As a parent of a special needs child who went through hell with the westport public school system, I applaud you! I know first hand what a Herculean effort it takes to help your child, despite the virulent and abysmal special education department in our public schools. The Southport School (Formely known as Eagle Hill Southport) saved my child’s life! I have said for a long time, the special Ed superintendent and their underlings should be a voted position, not appointed. My child is an adult now and hugely successful in business and in life, no thanks to the small minded and punitive special Ed leaders in the public school system. I thank the Southport School every day as well as my husband who partnered with me at every step. I will go to my grave knowing I left no stone unturned, and for a stupid amount of money to save my child. More has to be done for all the wonderful children who fall beside the bell curve of the Public School (broken) system!
Diane, It sounds like ours kids had a similar path. I agree, The Southport School is such a special place. The difference that I’ve seen in my son in just one year is truly remarkable. In addition to learning how to read, his self confidence has been restored. I wish so many more kids could have TSS experience, which is truly life changing.
Thank you for sharing your story. We had a similar situation as my son was growing up. After advocating for my son with similar difficulty. My son attended Eagle Hill for a few summers and had tutoring early on with former Westporter Malvene Ravage. She was amazing while working with my son and teaching me how to advocate for him for his educational needs. It seems the school systems completely leave it up to parents. The squeeky wheel gets results. It was a long, difficult & expensive road. What I learned is these kids my have a slower road to learning to read, because their brains just work differently. Meanwhile they become incredible creative thinkers. And often discover creative talents.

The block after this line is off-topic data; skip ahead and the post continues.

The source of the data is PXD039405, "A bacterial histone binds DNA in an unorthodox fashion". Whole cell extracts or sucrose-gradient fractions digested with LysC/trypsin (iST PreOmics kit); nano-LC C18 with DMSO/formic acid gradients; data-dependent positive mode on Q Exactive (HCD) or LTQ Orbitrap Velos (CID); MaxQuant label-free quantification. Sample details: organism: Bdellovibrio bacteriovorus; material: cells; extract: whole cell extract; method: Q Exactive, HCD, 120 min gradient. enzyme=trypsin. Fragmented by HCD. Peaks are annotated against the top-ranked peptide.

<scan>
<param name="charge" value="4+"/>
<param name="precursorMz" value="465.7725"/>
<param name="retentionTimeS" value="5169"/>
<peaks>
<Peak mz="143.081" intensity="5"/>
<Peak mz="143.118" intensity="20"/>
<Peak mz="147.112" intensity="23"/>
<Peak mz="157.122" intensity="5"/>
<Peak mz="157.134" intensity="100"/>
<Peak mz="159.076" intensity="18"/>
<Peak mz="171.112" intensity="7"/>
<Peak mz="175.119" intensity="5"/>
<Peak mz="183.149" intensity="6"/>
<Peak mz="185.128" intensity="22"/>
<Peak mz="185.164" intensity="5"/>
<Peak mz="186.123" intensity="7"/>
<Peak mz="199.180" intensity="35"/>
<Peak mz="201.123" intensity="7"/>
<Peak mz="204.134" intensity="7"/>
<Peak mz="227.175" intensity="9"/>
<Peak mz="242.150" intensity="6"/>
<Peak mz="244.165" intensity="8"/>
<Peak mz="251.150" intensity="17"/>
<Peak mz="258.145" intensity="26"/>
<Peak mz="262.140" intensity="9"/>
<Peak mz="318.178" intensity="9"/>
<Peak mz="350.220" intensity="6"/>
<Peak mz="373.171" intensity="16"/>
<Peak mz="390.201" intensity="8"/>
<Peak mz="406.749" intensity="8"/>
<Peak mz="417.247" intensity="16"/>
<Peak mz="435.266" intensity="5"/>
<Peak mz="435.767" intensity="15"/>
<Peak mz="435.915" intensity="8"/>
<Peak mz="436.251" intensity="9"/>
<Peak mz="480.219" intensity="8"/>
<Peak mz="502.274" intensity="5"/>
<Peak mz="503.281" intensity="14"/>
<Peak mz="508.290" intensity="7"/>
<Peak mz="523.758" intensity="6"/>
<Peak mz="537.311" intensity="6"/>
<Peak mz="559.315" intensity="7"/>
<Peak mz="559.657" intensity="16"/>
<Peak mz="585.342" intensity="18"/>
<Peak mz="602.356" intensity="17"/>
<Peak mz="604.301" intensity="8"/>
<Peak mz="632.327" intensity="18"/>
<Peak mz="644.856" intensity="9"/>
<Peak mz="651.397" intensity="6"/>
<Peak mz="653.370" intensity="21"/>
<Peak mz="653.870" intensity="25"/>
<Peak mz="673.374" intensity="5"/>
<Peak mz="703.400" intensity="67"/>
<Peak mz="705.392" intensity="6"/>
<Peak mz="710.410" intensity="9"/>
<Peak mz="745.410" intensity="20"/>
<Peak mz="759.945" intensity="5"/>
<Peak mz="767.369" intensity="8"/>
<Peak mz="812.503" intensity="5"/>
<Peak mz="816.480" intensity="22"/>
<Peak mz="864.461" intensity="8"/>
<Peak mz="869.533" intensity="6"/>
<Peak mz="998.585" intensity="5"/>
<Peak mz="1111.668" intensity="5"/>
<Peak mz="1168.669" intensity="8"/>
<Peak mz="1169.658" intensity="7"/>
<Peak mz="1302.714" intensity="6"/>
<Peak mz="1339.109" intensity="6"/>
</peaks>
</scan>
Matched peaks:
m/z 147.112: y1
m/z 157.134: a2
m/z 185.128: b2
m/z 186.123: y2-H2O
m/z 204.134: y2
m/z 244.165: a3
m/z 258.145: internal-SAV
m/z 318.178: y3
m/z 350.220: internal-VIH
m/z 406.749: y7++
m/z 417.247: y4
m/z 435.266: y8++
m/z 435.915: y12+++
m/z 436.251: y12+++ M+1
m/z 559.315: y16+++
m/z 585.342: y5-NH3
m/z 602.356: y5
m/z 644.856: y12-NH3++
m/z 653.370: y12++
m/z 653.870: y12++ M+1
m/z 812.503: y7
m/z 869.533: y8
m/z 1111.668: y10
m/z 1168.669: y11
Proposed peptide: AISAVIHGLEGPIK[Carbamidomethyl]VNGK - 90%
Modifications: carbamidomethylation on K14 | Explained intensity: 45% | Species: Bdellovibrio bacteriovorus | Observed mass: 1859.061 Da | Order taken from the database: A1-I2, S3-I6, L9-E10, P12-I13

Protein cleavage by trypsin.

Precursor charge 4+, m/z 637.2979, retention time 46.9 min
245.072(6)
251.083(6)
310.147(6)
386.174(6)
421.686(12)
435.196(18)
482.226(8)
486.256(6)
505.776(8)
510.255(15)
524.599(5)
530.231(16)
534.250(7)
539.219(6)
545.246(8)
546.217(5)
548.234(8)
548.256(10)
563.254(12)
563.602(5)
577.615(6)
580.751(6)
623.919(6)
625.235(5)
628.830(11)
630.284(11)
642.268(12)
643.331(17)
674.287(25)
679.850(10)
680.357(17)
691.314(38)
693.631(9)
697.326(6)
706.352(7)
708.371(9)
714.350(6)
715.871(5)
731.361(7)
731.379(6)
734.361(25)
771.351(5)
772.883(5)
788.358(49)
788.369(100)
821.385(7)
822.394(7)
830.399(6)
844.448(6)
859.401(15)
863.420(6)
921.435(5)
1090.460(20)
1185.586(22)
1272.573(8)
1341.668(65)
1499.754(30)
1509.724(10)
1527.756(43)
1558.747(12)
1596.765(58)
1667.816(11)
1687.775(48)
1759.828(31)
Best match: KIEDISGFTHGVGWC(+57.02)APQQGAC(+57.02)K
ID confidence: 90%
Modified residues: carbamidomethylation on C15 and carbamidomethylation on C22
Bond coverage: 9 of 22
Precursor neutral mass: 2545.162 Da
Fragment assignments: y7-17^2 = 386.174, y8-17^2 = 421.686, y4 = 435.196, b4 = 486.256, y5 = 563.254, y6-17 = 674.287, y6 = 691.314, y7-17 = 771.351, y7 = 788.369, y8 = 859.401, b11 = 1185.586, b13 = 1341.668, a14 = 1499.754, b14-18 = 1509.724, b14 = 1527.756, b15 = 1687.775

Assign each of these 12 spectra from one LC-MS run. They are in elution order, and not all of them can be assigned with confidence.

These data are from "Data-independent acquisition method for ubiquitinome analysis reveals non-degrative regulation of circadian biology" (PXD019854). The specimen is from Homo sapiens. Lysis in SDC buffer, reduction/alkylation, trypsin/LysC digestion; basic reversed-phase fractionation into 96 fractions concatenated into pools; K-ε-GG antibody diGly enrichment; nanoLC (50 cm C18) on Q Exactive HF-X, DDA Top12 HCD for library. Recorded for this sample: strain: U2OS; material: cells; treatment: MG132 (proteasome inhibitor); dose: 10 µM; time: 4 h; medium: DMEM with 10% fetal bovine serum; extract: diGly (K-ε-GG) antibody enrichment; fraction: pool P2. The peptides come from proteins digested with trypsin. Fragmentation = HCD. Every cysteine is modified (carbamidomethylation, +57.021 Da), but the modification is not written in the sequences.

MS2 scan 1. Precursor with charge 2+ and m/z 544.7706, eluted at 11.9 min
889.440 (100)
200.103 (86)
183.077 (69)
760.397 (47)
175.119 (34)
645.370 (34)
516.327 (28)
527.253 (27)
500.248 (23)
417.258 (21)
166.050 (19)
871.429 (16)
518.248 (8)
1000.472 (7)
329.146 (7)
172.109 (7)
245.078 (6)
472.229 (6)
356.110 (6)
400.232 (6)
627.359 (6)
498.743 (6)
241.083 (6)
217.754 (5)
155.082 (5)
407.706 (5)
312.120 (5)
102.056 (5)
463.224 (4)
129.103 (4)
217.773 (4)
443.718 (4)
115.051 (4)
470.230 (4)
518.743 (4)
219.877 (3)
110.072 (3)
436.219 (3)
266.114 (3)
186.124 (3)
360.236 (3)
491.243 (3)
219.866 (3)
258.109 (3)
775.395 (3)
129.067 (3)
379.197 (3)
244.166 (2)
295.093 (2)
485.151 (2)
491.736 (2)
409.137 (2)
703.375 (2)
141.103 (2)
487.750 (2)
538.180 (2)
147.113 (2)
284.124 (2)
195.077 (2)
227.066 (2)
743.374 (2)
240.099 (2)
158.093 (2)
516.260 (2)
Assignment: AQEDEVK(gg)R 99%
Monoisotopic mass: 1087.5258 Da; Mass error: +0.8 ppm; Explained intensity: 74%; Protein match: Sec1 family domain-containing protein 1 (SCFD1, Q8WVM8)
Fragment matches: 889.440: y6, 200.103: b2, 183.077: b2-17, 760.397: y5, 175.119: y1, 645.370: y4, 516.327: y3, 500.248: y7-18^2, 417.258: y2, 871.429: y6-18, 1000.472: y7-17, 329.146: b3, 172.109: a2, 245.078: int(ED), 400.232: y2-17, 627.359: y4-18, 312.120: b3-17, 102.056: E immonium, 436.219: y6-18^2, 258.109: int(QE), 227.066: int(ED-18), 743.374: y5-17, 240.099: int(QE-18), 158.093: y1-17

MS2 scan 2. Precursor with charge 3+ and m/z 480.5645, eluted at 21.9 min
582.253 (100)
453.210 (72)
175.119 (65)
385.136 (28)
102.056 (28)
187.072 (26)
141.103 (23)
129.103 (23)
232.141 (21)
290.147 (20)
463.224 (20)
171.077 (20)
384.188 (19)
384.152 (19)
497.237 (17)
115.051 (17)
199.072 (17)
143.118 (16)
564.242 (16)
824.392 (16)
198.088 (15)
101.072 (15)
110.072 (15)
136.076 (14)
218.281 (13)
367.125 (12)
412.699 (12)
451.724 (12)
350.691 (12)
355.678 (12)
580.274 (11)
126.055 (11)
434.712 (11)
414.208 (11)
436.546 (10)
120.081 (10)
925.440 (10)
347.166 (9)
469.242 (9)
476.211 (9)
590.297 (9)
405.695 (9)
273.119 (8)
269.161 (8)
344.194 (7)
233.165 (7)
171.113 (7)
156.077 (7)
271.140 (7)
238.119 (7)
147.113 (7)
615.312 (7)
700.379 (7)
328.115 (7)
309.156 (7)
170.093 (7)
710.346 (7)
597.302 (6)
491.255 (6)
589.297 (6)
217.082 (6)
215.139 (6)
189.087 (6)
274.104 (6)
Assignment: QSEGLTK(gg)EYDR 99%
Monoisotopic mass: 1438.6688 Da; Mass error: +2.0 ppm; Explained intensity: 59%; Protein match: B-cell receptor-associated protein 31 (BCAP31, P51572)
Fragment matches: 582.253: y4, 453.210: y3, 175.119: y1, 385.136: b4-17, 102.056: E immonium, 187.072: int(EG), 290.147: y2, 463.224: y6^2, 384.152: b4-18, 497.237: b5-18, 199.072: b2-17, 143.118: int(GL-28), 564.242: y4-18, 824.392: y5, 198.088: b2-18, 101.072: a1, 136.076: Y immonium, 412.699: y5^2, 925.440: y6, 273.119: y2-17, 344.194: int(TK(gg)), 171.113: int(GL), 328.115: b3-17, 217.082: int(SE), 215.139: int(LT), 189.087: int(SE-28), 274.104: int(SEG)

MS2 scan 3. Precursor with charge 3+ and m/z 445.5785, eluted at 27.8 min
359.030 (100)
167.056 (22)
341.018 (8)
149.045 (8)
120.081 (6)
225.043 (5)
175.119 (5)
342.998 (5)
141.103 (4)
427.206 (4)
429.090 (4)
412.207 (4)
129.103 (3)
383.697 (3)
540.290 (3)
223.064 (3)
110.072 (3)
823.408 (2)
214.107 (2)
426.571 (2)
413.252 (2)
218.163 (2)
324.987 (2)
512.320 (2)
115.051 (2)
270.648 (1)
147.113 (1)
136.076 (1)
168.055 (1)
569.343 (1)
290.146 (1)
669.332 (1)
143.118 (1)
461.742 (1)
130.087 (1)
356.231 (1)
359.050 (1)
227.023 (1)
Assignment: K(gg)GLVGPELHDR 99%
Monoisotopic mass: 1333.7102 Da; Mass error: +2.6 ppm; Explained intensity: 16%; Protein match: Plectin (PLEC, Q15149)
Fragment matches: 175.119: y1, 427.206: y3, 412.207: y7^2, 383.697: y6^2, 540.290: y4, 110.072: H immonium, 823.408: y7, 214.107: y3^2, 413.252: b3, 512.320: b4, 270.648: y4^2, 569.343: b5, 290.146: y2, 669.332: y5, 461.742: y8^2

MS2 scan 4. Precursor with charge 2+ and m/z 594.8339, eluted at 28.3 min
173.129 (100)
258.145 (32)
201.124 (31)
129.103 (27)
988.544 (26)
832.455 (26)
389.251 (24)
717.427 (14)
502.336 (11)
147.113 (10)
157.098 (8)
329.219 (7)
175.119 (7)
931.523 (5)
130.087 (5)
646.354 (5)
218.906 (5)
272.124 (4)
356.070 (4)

My adult son now works for a medical architecture firm and is thriving.
It’s worth going through the struggles advocating for these creative thinkers. It is unfortunate & unnecessary that school systems make it so challenging for parents & students to do so.
Annelise, Thank you for sharing your experience with you son. I love reading about success stories of other dyslexic students. It sounds like you were a fierce advocate as well. I’m excited to see my son bloom at Southport and recognize his creative talents too!
Such an inspiring story. What an incredible Mom and advocate for her son and others.
Perry, Thank you for your kind words!
Very long back story navigating the Westport school system with a vague diagnosis “Your 7 year old kid will never learn to read.”
With lack of respect for authority figures, outside tutors and living at Coleytown El for 5 years: